by Chris Tobin

Timaru has been brightened up after the completion of three pieces of street art around the town on Monday.

“I started on Wednesday and this [Monday] is my sixth day – I’ve been putting in 10 to 12-hour days,” said Dunedin artist Aroha Novak, who created a large mural on the side of the Community House building in Strathallan St.

“It’s one of the bigger ones I’ve done.”

Her mural depicts the famous Mt Cook lily made to look like wallpaper.

“It had to be site-specific and reflect the Aoraki region,” she said.

Long days…Aroha Novak was putting in 10 hour work days. PHOTO: CHRIS TOBIN

On the wall of the Willmott’s Workwear building in Sophia Street, another Dunedin artist, known as “Toothfish”, was up a crane on Monday afternoon putting the finishing touches on his creation.

An environmental activist, he said he once worked for Niwa and chose a sea theme for his artwork depicting plankton, the millions of tiny plants and animals that swarm in the world’s oceans, which “are essential for our ecosystem”.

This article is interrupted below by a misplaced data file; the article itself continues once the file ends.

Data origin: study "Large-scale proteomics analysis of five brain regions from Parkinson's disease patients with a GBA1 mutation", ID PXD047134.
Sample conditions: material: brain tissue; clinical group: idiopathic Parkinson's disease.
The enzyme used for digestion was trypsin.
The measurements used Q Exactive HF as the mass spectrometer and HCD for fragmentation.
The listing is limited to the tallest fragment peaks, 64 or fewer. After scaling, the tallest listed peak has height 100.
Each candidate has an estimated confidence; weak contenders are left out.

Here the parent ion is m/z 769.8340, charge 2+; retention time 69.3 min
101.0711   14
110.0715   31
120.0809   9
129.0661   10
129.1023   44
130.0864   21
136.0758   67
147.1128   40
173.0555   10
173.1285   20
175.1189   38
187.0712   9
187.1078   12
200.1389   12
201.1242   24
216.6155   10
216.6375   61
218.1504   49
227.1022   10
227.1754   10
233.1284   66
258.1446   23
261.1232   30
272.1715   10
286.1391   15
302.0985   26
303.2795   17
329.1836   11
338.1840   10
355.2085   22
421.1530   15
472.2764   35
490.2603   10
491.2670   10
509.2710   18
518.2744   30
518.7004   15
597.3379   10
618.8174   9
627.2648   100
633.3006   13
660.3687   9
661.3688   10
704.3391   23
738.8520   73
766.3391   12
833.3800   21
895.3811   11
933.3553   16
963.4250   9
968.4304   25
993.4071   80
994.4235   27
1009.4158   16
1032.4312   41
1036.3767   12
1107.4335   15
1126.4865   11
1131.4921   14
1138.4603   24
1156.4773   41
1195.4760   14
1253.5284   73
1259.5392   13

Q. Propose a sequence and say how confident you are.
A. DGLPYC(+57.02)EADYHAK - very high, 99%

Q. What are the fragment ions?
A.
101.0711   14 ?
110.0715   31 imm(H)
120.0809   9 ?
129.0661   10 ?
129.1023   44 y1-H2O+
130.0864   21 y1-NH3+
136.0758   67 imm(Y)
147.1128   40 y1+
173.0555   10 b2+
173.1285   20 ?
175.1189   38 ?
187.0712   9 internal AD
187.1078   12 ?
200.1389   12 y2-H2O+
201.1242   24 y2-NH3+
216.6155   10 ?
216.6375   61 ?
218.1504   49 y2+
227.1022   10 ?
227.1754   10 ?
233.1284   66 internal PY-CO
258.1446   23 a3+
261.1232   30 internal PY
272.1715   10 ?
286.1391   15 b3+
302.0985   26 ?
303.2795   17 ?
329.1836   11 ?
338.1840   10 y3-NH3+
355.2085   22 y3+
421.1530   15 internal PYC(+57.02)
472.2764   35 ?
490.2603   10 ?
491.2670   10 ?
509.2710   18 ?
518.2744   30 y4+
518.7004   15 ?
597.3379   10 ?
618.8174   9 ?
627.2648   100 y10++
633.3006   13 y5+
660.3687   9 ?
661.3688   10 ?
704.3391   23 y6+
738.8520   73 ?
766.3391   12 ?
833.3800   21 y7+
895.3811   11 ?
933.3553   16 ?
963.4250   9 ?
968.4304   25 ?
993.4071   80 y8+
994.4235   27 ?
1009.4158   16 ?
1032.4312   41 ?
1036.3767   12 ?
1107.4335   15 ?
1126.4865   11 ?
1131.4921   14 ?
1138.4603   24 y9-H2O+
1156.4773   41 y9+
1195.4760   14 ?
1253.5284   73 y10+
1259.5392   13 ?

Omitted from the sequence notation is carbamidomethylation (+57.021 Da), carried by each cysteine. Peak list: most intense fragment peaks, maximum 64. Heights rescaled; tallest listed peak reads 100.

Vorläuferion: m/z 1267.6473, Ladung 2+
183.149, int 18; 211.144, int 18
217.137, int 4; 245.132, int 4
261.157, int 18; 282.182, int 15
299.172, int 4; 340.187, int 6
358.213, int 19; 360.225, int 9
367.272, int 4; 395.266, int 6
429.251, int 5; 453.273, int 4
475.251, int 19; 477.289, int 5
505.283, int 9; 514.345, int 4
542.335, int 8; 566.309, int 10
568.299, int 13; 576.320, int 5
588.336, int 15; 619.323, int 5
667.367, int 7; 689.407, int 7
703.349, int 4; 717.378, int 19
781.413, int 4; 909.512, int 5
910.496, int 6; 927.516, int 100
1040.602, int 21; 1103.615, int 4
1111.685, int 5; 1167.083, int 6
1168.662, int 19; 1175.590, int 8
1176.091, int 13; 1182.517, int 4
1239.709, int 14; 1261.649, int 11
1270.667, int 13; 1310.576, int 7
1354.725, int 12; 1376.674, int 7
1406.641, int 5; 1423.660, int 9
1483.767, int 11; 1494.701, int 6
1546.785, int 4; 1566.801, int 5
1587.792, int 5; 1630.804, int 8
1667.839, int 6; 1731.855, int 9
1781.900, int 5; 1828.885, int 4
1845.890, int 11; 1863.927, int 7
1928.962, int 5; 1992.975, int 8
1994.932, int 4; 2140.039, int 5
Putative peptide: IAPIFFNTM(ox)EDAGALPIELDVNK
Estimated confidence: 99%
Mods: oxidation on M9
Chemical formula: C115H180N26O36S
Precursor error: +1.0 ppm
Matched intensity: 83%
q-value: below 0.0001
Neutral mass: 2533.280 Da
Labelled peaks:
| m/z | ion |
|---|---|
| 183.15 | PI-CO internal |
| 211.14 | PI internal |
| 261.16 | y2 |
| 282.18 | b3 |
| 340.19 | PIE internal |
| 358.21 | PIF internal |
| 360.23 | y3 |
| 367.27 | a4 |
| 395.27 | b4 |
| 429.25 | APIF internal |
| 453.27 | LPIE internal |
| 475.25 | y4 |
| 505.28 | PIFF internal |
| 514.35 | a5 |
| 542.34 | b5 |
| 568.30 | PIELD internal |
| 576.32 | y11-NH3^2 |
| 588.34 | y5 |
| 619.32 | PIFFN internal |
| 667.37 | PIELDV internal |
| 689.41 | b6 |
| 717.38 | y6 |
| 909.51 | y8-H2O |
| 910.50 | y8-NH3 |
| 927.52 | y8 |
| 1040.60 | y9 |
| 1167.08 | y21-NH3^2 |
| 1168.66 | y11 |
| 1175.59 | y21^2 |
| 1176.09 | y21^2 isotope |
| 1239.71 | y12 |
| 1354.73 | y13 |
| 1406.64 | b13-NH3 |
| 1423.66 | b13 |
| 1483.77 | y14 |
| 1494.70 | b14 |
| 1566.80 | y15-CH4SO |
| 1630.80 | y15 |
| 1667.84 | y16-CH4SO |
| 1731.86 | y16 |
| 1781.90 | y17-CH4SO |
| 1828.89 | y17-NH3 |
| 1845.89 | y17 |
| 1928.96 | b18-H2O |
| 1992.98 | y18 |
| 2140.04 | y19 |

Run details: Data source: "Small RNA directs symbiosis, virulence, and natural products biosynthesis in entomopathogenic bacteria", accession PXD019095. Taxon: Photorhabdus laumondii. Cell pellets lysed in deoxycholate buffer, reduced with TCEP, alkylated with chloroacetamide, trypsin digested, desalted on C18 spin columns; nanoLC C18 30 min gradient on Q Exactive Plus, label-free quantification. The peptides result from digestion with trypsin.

Usually painting wearing a mask to hide his identity, Toothfish had dispensed with the headgear on Monday. He said his art could be seen on walls from Dunedin to Whangarei.

The third artwork completed on Monday is by Anthony Fowler, whose painting of kea, kaka and tui on a garage wall in Raymond St, Timaru, was vandalised last week.

Nearing end…Anthony Fowler in the final stages of his artwork. PHOTO: CHRIS TOBIN

Fowler painted a mural of seabirds on a temporary canvas attached to the side of shipping container near the Speight’s Ale House in George St.

Other Timaru street artists will also create works for the container.

Tomorrow Auckland aerosol and stencil artist Flox (real name Hayley King) will start an artwork on the wall opposite the Speight’s Ale House.

The works have all been commissioned by Alive Vibrant Timaru and the Timaru Civic Trust.latest Running Sneakersadidas